The lightning hit a pole two houses away. The thunder hit us.
I think I said, "Holy Toledo!" At least, I hope I said nothing worse, as we all jumped out of our skin as the shock wave hit us.
That's something one does not experience very often--perhaps unless one lives in a stormy place like Queensland--the shock wave from thunder. But it is real and palpable (that is, you can feel it). The lightning flashed. I saw a broad slash in the sky through the window. Instantly, we heard and felt a wave of sound thumping into us. The most enormous crash of thunder. Richard would like to report that he did not care for it at all. Nor did his Nanna, who has never been a storm lover.
As the thunder rolled around us, a couple of us said, "WOW!" One or two others were less impressed.
Late in the afternoon we had seen this storm begin to build in the west beyond Brisbane. We watched from the windows of Judy's parent's house on the Sunshine Coast as the sky darkened and the fireworks began.
It went on for hours. Great flashes of light. Every few seconds another enormous sheet of light across the horizon. Every minute or so a staggering display of jagged lightning. Sometimes a bold strike that came out of the clouds and zapped something on the ground. Sometimes lightning rushing between clouds. Once or twice a multi-dimensional display of craggy lines of lights radiating in every direction.
But no thunder. The storm was far away.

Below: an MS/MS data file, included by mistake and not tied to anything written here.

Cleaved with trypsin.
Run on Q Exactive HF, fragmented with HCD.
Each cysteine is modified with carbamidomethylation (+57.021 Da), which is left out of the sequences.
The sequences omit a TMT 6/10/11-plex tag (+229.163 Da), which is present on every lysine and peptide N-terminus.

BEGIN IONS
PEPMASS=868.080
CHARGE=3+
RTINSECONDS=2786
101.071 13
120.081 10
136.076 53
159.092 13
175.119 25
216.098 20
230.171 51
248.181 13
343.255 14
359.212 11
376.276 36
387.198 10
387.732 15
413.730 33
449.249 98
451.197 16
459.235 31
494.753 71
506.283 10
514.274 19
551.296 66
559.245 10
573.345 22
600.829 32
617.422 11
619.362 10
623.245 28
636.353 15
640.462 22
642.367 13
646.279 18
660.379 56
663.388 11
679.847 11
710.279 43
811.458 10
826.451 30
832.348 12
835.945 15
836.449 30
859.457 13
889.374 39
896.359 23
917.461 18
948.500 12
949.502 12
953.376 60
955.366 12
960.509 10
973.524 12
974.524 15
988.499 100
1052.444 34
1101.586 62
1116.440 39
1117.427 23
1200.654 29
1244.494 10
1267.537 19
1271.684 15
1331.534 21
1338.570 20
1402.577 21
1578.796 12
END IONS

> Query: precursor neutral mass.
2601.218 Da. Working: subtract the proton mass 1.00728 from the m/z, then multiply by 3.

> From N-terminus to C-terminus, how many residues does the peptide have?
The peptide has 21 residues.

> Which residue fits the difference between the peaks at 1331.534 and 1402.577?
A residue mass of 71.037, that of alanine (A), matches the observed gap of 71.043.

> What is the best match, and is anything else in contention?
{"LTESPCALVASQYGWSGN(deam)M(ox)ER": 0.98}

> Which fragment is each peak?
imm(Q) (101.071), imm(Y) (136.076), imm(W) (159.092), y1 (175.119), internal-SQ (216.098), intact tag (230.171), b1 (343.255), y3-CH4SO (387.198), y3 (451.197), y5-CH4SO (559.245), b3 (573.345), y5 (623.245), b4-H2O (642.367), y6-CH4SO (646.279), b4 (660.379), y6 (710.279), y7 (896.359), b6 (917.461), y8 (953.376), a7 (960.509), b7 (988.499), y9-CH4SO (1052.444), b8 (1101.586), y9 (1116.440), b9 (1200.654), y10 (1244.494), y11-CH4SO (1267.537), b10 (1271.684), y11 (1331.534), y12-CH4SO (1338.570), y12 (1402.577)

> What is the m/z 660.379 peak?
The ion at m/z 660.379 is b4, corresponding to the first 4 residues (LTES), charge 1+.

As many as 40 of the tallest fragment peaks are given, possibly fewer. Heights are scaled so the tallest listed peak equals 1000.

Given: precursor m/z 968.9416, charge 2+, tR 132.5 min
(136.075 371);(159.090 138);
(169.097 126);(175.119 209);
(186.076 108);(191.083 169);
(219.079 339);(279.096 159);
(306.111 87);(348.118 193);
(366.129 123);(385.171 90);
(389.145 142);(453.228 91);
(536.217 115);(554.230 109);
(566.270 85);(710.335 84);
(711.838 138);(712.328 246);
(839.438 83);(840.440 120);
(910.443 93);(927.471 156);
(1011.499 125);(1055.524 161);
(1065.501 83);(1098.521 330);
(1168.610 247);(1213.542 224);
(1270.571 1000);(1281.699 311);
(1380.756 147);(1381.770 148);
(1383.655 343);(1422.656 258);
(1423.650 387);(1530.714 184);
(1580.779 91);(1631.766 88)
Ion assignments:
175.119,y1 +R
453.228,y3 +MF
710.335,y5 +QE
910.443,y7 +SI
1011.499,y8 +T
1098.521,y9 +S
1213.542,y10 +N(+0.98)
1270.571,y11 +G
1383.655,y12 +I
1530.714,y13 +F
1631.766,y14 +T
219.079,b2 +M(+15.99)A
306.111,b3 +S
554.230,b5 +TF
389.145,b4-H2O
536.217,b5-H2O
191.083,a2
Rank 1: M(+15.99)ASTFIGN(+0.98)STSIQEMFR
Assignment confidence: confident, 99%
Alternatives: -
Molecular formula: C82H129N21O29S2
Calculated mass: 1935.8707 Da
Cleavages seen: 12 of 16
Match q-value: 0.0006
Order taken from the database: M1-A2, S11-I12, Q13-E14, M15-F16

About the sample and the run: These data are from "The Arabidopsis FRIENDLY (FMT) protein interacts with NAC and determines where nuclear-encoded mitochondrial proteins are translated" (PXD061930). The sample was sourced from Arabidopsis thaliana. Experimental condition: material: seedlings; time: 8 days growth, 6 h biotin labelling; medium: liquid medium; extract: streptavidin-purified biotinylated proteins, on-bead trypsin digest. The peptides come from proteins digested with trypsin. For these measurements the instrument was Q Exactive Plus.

After two hours the lightning lit up half the sky.
I tried to take a photo and then a video. How pathetic! I'm sure it is possible to record such magnificence on film or videotape. How to do it is beyond my meagre talent.
I felt I could watch it for hours. And I did. Judy came out to find me sitting on the boot of the car looking into the sky.
"Isn't it wonderful?" I said rapturously.
"It's a storm," she said, as if explaining something to a foreigner.
"Yes," I pressed on, "but the power, the magnificence, the divine extravagance..."
"Such a waste of effort." Judy wasn't about to join in my games. She's a practical woman. Sitting in the open while a storm approached did not seem the most sensible thing a grown man should be doing.
Peacefully, I came inside and watched the storm from the bathroom window with Jamie.
Earlier that day I had taken some photos using the electronic flash. At 5 metres the flash gun throws a pretty bright light for a tiny fraction of a second. Then its power is exhausted. The Everreadys take a moment before they are ready again.
Point the flash gun at the clouds and the flash would not reach much beyond the roof of the house. (That's something that has always amused me at concerts. People who take flash pictures from the audience with flash guns only powerful enough to light six rows in front of them. To light the stage, you would need a light bigger than you could carry).
Yet here is God displaying his own power. Each sheet of lightning, illuminating half the entire sky, hundreds of square miles of clouds!
And God is so powerful he has oodles of it to waste. We didn't need all this lightning. Truth is, we didn't need any of it. The few raindrops were welcome, but we would have been quite happy to have them the way we usually do in Melbourne -- in a quiet drizzle.
God is so powerful he can waste it having a bit of fun in the clouds.
For someone like me, on vacation, it is important to realise that God sometimes takes time off for a bit of self-indulgent fun. It's recreation. A way of re-creating ourselves after days and months of being more serious.
I know many have had some holidays over these past few weeks. I hope you have found them enjoyable. I've been having fun. And, I'm glad to report, so has God.